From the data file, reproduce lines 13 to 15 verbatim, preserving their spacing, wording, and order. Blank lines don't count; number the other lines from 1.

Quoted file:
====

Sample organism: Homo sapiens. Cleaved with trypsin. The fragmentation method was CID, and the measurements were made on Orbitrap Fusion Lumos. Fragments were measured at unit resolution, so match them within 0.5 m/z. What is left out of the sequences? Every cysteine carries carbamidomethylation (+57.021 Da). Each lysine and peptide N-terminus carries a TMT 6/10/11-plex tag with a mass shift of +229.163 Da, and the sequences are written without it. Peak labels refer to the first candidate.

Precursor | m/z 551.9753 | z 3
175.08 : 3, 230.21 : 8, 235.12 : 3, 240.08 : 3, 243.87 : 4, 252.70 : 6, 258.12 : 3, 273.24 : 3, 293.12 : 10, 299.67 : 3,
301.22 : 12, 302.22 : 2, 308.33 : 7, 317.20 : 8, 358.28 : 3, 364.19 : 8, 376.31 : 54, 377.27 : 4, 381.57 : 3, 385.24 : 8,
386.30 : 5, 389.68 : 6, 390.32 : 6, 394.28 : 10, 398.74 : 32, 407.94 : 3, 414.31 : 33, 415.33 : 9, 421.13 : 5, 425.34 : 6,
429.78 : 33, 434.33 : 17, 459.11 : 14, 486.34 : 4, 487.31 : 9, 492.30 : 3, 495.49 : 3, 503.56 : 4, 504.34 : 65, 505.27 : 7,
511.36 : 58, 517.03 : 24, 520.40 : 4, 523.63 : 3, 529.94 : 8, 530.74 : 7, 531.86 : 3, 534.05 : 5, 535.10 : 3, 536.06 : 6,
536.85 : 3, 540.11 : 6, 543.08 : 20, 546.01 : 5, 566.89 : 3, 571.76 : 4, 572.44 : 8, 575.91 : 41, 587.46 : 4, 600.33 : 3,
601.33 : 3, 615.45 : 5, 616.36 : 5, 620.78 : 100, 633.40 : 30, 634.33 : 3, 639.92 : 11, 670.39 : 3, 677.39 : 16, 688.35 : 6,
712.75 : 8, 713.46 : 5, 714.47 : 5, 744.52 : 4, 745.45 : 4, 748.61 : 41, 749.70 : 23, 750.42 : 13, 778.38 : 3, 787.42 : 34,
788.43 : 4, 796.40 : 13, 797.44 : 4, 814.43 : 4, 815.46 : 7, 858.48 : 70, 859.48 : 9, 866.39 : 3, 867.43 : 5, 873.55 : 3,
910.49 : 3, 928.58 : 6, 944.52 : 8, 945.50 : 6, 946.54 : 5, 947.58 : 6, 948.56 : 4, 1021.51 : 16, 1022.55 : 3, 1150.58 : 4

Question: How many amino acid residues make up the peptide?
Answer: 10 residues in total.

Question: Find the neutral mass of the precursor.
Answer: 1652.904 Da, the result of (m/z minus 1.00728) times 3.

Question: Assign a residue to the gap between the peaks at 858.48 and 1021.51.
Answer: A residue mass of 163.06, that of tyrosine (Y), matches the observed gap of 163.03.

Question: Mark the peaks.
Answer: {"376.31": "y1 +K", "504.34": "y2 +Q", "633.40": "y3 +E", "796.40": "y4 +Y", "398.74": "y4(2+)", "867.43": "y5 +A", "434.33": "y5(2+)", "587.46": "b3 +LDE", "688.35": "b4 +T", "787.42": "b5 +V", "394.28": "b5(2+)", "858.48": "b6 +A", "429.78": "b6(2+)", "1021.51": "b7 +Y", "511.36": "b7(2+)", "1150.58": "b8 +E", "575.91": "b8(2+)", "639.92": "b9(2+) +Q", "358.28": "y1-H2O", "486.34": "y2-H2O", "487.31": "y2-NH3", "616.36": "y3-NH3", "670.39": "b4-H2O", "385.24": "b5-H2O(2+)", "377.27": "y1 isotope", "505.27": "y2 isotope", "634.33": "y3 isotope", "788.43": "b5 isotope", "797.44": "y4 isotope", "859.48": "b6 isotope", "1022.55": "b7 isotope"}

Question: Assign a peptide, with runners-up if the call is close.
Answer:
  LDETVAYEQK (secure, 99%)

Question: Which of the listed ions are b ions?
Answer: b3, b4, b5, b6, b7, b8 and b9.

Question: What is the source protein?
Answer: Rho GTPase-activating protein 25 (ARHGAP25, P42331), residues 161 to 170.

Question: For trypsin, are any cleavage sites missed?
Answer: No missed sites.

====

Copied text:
Question: How many amino acid residues make up the peptide?
Answer: 10 residues in total.

Question: Find the neutral mass of the precursor.